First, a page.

Ingrid Bergman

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Ingrid Bergman, 1945

Ingrid Bergman [ ˌiŋːɹid ˈbæɹːʝman ] (born August 29, 1915 in Stockholm , † August 29, 1982 in London ) was a Swedish actress . The three-time Oscar winner is considered one of the most important and popular actresses in film history.


Ingrid Bergman was born as the daughter of Friedel Adler, who was born in Kiel ; she died when Ingrid was two years old. Justus Samuel Bergman's father was a photographer. The parents married on June 13, 1907 in Hamburg . After the mother's early death, the father encouraged Ingrid's acting talent at an early age. He died nine years after his wife, and Ingrid Bergman went on to live with an uncle.

Bergman attended the drama school of the Royal Dramatic Theater in Stockholm and had her first speaking role in a Swedish film in 1935. In 1937 she married the dentist and later brain surgeon Petter Lindström; the following year their daughter Pia Lindström was born.

Ingrid Bergman, 1946

Her breakthrough came with the film drama Intermezzo (1936) directed by Gustaf Molander . It was through this success that Hollywood became aware of them. When she went to the USA in 1938 after the film Die 4 Gesellen , shot in Germany for UFA, among others at the instigation of star producer David O. Selznick , she was already a star in Sweden. Bergman was able to win over the American audience primarily through her naturalness, which made her stand out from the American film stars. Often there were disputes with the producers or directors in her film career. B. wanted to play without makeup (which should support the naturalness) or wanted to take on another role in the film.

She played one of her best-known roles in 1942 as Ilsa Lund on the side of Humphrey Bogart in the US production Casablanca by director Michael Curtiz . In 1949 Bergman made the film Stromboli with Roberto Rossellini in Italy . She fell in love with the director and subsequently left her husband Petter Lindström after she became pregnant by Rossellini. This sparked a scandal in the United States, and it lost the favor of the American public. In 1950 she married Rossellini. The two had three children together, the son Roberto Ingmar (* 1950) and the fraternal twins Isabella and Isotta (* June 18, 1952). Bergman and Rossellini shot a total of seven films together. In 1957 the marriage with Rossellini was divorced after Rossellini entered into a relationship with the 24 years younger Indian Sonali Dasgupta and she became pregnant. A year later, Bergman married the Swedish producer Lars Schmidt . This marriage lasted until 1970.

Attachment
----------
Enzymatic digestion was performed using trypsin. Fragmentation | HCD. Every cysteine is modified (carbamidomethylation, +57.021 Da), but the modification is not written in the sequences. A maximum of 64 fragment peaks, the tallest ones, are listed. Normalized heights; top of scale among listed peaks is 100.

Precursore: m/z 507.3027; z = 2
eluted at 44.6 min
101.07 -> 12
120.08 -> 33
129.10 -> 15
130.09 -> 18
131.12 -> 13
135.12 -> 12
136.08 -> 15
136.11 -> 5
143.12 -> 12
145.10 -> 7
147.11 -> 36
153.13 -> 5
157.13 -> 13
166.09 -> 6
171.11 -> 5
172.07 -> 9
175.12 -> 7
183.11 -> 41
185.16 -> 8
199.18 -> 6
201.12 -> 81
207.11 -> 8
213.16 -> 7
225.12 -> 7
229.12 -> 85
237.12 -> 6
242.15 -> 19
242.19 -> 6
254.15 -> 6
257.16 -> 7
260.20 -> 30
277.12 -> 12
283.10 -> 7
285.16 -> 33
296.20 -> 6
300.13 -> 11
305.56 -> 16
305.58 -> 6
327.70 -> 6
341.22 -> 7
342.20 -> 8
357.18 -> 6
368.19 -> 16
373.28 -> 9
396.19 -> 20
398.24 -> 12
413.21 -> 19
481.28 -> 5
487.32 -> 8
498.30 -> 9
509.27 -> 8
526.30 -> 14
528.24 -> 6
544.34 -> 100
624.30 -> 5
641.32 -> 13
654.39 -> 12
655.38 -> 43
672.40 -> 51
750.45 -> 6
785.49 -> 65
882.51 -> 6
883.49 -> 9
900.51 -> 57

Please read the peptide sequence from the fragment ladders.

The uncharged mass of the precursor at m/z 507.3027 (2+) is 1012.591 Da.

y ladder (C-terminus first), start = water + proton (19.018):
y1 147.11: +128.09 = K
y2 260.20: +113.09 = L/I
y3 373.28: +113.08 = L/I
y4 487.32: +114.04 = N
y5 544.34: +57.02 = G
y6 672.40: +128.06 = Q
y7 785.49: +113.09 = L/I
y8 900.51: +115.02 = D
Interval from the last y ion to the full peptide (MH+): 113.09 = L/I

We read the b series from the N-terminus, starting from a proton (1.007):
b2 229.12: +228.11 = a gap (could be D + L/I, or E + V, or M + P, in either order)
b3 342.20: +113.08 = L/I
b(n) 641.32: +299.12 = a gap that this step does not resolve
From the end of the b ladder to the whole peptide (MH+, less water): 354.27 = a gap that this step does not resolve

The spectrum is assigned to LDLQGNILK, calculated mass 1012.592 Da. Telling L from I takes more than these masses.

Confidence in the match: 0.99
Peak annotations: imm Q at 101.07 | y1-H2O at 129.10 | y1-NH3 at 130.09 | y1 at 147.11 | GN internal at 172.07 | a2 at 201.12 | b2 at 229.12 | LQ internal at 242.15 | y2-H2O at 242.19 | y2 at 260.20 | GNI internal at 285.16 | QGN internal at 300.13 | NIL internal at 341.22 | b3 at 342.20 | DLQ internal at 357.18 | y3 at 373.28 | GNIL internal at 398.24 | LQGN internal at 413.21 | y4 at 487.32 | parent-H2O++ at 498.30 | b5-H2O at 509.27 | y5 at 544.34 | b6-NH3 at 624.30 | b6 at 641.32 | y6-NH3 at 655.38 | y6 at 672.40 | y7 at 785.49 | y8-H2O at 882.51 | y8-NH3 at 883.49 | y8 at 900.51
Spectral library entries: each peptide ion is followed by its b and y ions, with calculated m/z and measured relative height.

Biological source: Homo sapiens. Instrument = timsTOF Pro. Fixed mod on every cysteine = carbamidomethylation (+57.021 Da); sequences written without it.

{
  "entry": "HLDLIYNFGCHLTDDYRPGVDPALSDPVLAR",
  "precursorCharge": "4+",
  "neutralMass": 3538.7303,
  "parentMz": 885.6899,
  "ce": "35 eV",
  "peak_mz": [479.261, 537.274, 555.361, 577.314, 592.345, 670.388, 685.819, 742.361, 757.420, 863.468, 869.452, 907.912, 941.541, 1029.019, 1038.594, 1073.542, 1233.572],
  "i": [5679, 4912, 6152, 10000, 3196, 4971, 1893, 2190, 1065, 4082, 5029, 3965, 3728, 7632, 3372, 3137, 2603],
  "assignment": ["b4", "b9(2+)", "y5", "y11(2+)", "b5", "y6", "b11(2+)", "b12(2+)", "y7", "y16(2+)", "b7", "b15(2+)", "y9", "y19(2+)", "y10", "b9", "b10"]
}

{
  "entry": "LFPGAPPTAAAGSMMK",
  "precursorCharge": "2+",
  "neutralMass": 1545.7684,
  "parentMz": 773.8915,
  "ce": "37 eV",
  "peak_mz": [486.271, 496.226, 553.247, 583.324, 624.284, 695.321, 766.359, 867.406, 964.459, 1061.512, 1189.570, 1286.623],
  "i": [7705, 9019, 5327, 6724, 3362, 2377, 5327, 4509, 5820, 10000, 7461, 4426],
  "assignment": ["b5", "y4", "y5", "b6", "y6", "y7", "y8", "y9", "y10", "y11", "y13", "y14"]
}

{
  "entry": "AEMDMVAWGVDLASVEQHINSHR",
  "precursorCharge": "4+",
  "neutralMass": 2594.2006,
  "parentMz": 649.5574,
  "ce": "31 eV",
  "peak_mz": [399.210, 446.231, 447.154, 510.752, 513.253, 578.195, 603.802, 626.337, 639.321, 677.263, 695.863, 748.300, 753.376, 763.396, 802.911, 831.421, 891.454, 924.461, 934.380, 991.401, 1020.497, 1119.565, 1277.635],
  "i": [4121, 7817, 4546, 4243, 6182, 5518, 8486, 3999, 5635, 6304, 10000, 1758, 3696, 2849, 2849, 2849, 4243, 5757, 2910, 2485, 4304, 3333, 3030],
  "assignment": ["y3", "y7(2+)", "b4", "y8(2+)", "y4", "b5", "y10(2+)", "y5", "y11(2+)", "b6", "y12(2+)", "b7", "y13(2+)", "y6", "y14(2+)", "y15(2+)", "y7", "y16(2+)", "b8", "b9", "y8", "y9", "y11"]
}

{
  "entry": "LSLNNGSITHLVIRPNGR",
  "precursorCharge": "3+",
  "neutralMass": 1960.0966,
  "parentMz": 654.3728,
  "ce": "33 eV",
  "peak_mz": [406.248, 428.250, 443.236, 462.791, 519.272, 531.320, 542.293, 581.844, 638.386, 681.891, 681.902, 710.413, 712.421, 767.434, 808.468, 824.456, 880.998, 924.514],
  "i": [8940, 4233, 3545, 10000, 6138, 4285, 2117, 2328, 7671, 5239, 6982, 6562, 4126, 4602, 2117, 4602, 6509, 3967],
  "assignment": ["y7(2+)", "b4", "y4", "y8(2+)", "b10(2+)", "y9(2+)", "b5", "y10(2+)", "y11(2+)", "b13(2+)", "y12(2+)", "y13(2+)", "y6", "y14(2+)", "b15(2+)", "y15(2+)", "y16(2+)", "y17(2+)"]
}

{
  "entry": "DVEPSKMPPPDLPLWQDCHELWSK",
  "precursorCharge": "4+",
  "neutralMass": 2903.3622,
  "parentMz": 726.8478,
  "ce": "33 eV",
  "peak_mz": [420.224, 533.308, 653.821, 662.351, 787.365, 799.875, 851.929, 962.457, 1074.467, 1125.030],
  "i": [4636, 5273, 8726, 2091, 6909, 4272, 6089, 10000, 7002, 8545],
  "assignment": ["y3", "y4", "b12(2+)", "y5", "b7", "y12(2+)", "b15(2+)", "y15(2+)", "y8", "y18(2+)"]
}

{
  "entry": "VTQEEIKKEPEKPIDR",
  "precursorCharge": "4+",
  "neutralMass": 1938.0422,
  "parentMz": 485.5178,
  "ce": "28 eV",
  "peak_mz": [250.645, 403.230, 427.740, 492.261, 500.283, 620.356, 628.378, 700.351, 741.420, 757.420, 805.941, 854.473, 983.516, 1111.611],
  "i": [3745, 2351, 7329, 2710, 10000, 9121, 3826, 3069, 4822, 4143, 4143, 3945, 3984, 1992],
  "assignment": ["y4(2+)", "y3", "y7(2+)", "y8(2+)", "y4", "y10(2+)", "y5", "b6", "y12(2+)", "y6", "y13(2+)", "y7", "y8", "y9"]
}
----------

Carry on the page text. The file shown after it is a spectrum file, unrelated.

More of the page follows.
With the film Anastasia in 1956 she was able to win back the favor of the American audience. In addition to many film and television roles, Bergman played in numerous European cities such as London or Paris as well as in New York at the theater. In the course of her career, she won three Oscars and is the second most popular actress after Katharine Hepburn and Meryl Streep .

In 1974 Bergman was diagnosed with breast cancer, which was initially treated successfully. The disease was diagnosed again in the early 1980s. In 1982 - already seriously ill - she made her last film, A Woman Called Golda , in which she played Golda Meïr . She died in London on her 67th birthday .

Ingrid Bergman was symbolically buried in the Norra begravningsplatsen (north cemetery) in Solna ( Stockholm County ), as her ashes were scattered at sea on June 5, 1983 in the town of Fjällbacka on the Swedish west coast near her favorite island Dannholmen. On the same day, a bust of Ingrid Bergman (sculptor Gudmar Olofsson) was erected at the port of the small town. Your gaze is directed towards the island of Dannholmen, and the bust is surrounded by the planting of a variety of roses that received its name that day.


German dubbing voices

The German actresses who have dubbed Ingrid Bergman in their films include:

  • Tilly Lauenstein ( Intermezzo , notorious - 1st synchronization from 1951, Triumphal Arch , Johanna von Orleans , The Visit , The Yellow Rolls-Royce )
  • Gisela Trowe ( Dangerous Love )
  • Eva Vaitl ( doctor and demon , for whom the hour strikes , Lady Alquist's house , The bells of St. Mary's )
  • Marianne Kehlau ( Casablanca - the first synchronization of 1952, Indiscreet , The Inn of the sixth happiness , you love Brahms? , Cactus Flower )
  • Rose-Marie Kirstein ( Casablanca - 2nd synchronization from 1975)
  • Eleonore Noelle ( I fight for you , Europe 51 , travel in Italy , Anastasia )
  • Marianne Wischmann ( Notorious - 2nd dubbing from 1969)
  • Ingeborg Grunewald ( slave of the heart )